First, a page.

The Cable Act of 1984

Approximately 35 years ago, Congress passed the Cable Act of 1984, which deregulated the cable TV industry and promoted competition. In addition, it left the FCC with basically no jurisdiction over the industry, which is why cable channels can get away with so much more profanity, sex, and violence. The Cable Act of 1984 recognized the role of cable TV in enhancing the right of free expression. It was designed to “assure that cable communications provide and are encouraged to provide the widest possible diversity of information sources and services to the public.” If you really want to see a wide lineup of TV channels for your business, click here.

LEC, which stands for Local Exchange Carrier, is an acronym that resulted from The Telecommunications Act of 1996. To put this into perspective, however, let’s turn back the clock 14 years to the 1982 breakup of the Bell Operating Companies due to an antitrust suit brought against them by the federal government. At that time, the FCC required Bell to divest itself because they considered it a monopoly―it was. Along with providing customers choices, the FCC felt this would spur innovation―it did. Let’s be honest, when you’re a monopoly and there’s no competition pushing you to create the latest and greatest technological innovations, it’s easy to sit back, relax, and count your money. So, Bell had to divest itself into 7 independent companies, known as RBOCs (Regional Bell Operating Companies), and each served regions of the country. The original 7 were Bell Atlantic, SBC Communications, Pacific Telesis, U.S. West, Ameritech, BellSouth, and NYNEX. Also, this legislation enabled IXCs (Interexchange Carriers) to carry long distance calls and prevented the RBOCs from doing so. So, when you signed up for phone service between 1982 through 1996, your local service would automatically be handled by the RBOC, but you were asked which long distance provider you’d like to use. The big IXC players of the day were AT&T (yes, it’s owned by Bell), Sprint, and MCI.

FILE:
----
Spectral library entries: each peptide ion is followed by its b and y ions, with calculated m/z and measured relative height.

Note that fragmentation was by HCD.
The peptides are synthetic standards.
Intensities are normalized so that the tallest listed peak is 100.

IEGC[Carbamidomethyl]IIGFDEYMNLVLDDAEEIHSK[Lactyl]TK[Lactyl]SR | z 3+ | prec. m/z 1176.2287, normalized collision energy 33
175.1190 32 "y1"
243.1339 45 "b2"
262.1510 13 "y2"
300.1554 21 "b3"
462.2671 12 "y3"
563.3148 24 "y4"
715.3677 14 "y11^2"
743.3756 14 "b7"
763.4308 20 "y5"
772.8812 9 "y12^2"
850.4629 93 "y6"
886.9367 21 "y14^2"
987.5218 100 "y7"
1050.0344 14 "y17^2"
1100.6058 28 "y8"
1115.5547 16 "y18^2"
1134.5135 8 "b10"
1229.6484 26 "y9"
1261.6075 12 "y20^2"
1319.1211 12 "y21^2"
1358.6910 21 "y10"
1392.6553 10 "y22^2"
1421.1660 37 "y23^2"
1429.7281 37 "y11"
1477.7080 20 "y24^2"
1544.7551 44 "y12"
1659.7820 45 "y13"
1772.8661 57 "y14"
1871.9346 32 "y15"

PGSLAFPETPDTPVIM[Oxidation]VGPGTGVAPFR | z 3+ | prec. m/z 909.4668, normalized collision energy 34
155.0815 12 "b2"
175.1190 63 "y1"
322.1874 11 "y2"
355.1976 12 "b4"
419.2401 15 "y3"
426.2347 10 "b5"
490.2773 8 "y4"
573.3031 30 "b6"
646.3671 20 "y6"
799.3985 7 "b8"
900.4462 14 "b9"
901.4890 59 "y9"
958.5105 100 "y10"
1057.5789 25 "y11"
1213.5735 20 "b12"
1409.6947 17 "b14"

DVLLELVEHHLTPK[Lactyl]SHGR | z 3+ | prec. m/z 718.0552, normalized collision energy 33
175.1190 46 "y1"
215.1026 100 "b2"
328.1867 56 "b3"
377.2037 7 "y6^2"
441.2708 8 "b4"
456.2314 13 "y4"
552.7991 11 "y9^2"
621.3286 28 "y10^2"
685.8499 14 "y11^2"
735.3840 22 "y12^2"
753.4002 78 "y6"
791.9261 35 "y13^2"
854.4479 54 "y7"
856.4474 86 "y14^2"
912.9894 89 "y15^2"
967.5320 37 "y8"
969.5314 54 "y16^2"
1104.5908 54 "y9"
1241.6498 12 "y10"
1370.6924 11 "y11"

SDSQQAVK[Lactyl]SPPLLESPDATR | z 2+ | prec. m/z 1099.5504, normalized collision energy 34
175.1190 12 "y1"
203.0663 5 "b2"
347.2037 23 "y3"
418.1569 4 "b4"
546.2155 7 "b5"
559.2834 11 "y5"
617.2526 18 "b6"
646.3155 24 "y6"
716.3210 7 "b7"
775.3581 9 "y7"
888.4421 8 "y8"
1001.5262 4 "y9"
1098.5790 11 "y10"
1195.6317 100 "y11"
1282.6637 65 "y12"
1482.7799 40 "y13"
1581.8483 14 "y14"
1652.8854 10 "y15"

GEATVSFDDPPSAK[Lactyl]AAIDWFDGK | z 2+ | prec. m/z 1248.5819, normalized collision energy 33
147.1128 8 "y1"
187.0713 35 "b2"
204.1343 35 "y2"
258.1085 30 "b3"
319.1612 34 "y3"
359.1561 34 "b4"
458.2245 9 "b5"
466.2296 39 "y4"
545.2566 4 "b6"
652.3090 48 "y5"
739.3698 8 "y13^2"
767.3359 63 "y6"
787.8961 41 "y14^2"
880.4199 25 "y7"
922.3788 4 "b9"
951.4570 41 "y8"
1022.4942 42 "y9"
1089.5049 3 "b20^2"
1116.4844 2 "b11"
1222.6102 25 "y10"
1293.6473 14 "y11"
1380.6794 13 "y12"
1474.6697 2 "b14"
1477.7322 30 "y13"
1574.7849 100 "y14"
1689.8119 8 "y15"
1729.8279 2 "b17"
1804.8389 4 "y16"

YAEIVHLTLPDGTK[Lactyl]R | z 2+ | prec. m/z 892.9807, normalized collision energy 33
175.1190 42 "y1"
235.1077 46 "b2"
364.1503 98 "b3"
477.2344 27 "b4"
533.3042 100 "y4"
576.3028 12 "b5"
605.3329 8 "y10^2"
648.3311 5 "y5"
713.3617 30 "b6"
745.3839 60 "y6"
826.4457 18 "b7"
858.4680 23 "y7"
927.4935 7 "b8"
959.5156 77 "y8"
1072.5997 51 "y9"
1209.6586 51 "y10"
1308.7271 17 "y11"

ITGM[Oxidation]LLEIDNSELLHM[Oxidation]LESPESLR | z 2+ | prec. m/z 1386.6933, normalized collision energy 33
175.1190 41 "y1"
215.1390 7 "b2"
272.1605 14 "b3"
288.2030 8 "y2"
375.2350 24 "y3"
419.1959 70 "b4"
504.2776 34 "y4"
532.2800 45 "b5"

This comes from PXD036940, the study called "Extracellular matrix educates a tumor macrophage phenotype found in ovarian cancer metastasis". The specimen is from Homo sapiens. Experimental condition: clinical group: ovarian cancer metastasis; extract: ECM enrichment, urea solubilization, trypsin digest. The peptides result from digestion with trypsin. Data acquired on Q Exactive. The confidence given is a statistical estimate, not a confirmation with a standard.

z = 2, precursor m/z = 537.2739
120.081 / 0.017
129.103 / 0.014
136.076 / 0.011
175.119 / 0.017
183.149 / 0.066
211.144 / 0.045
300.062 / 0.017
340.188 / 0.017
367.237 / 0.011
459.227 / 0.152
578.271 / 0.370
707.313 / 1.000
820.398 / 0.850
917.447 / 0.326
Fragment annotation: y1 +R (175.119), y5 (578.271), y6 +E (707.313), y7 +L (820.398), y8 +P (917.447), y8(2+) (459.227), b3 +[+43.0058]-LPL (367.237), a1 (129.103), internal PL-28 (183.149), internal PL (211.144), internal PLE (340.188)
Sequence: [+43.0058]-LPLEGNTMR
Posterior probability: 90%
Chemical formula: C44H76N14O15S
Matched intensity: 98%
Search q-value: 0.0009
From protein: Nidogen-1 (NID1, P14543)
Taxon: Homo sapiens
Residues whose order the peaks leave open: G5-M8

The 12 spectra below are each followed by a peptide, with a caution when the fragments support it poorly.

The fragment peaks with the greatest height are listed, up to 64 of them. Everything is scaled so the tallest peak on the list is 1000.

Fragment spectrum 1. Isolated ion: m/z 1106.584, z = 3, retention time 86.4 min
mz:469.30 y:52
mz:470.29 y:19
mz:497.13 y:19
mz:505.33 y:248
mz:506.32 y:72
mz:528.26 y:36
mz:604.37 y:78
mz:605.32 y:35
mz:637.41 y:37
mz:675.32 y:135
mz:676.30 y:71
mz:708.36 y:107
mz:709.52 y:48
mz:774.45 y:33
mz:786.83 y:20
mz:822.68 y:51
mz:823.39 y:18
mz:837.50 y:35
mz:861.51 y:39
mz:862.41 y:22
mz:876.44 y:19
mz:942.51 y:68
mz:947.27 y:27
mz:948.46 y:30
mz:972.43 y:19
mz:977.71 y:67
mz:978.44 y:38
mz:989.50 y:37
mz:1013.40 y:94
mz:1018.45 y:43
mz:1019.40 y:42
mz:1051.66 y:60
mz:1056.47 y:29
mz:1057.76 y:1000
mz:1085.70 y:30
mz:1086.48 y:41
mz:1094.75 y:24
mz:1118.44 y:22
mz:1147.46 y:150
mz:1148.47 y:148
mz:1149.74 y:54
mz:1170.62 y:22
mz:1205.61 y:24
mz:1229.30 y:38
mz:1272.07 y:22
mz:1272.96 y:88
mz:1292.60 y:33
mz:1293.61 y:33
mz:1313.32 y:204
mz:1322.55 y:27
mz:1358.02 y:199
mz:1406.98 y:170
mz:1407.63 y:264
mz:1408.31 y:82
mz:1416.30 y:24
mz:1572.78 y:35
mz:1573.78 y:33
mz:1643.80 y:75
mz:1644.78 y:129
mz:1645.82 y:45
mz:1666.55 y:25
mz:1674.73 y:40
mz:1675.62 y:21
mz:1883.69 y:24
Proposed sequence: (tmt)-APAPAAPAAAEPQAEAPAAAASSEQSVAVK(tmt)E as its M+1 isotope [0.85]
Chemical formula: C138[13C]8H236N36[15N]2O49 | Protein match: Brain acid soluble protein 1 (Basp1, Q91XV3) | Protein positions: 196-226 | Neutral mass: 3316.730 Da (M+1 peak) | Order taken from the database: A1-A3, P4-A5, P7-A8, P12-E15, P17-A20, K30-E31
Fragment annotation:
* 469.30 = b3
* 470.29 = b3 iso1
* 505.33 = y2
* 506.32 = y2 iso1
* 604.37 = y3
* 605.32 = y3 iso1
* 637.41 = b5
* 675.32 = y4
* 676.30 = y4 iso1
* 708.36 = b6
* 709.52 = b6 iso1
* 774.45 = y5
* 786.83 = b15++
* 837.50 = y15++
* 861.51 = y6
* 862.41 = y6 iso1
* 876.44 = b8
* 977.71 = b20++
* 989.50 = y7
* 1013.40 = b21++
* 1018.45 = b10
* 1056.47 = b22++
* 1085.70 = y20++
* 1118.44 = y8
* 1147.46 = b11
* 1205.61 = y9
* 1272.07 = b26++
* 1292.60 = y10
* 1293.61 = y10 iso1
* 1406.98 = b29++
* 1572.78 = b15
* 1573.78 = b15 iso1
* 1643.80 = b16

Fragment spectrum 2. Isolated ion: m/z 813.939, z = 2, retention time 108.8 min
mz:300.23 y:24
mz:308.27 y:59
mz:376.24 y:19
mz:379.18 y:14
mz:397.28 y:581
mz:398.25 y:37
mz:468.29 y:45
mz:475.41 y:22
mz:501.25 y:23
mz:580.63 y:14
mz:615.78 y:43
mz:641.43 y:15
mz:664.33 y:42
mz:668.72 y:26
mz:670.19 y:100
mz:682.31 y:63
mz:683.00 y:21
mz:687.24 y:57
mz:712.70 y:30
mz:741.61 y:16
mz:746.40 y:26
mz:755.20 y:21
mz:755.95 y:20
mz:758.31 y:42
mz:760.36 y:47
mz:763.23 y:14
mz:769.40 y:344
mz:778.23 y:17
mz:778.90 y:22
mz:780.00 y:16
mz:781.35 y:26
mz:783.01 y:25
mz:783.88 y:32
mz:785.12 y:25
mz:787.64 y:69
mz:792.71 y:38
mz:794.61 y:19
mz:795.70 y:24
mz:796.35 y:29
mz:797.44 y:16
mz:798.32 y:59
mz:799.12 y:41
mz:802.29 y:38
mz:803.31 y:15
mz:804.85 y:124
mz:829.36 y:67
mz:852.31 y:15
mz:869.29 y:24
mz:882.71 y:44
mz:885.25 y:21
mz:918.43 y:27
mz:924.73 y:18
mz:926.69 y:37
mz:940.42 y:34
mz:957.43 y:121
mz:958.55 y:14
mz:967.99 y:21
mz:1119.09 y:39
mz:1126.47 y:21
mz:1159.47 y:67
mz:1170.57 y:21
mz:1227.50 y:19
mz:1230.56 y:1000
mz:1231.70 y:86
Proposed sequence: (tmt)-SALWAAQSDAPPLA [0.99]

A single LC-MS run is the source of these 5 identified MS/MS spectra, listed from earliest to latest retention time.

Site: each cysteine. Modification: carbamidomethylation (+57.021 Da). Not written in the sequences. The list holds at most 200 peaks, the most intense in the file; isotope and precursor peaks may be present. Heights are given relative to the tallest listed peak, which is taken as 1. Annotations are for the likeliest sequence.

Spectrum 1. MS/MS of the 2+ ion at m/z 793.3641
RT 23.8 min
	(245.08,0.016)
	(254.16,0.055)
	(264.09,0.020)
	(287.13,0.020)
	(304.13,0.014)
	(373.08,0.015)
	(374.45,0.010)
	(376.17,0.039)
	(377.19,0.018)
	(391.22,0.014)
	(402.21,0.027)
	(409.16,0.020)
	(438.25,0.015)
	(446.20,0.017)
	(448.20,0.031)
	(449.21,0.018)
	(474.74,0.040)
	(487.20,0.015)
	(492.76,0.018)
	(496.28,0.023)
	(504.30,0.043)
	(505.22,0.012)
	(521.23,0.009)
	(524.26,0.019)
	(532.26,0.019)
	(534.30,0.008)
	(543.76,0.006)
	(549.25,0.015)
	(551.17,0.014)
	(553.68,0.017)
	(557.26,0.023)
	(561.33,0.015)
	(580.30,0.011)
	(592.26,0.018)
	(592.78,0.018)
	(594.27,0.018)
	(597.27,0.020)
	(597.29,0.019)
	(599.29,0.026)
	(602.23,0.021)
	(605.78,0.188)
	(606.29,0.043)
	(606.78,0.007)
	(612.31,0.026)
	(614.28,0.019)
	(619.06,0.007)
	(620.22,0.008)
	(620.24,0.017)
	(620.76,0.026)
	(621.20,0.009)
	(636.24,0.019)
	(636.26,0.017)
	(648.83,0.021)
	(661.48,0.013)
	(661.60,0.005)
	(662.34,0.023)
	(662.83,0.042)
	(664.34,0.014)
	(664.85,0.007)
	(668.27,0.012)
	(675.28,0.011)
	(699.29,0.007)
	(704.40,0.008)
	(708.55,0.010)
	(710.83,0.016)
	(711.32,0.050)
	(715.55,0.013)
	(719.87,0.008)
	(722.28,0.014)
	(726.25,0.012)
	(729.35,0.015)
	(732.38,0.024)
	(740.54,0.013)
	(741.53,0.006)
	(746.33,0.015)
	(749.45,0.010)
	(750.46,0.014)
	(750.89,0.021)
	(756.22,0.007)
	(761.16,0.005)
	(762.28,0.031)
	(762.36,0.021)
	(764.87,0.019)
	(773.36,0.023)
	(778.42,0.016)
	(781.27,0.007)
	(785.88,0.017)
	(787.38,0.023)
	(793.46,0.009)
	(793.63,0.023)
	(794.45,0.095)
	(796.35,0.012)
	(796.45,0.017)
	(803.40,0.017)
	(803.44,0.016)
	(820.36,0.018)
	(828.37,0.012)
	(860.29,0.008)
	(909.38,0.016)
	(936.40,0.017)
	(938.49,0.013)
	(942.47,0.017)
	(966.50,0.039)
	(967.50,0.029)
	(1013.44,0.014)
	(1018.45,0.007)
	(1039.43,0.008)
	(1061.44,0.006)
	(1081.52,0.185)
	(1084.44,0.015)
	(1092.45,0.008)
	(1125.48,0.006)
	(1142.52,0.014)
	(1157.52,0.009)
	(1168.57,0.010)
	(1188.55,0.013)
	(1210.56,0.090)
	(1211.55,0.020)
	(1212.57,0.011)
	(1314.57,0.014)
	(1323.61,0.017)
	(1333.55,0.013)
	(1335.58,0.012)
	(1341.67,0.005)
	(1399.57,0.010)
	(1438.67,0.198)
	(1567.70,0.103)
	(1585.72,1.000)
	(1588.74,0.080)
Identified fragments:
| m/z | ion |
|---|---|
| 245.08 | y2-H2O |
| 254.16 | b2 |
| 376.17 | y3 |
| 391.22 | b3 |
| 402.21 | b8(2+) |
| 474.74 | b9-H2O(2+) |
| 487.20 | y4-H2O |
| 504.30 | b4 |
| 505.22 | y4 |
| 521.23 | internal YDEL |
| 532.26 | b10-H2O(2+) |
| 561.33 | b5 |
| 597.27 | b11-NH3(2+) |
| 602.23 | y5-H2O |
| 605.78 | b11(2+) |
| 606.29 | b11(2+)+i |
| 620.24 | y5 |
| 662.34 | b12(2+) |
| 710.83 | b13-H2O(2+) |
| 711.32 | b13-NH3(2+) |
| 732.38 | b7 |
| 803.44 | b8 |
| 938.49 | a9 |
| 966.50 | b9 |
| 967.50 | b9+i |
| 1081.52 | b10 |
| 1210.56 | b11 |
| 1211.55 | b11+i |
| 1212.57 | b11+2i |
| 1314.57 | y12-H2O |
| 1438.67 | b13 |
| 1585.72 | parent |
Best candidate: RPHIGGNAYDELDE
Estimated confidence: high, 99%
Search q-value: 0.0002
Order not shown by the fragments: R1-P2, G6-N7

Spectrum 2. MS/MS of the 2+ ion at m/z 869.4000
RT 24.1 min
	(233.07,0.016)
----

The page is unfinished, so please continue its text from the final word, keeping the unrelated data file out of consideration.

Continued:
Fast forward to The Telecommunications Act of 1996, which is when the acronym LEC was created. In that legislation, the federal government defined a LEC as any company that must now offer access to their telephone exchange for the purpose of originating or terminating calls. Yes, LEC was the same thing as RBOC. Here’s where it gets a little (more) confusing. The LECs became known as ILECs, or Incumbent Local Exchange Carriers, to differentiate them from CLECs (Competitive Exchange Carriers). So, the ILECs, previously the sole operator in an area, had to offer access to their telephone exchange to companies that wanted to carry your local service (aka CLECs). And the CLECs could paid access to specific elements of the ILEC’s network without having to pay for all of them. This is referred to as unbundling, but we’ll get to that later. Promise.

The 1996 legislation benefited the ILECs, as well. It was a trade-off, of sorts. They had to provide unbundled access to the CLECs in exchange for being able to carry long distance traffic and provide Internet access. Remember, it’s 1996―even though Internet access was in its infancy, it promised to be a huge source of revenue. So, as a result of The Telecommunications Act of 1996, you also were able to choose which provider you’d like to carry your local calls and provided even more options for long distance service and Internet access. Then came the mobile phone…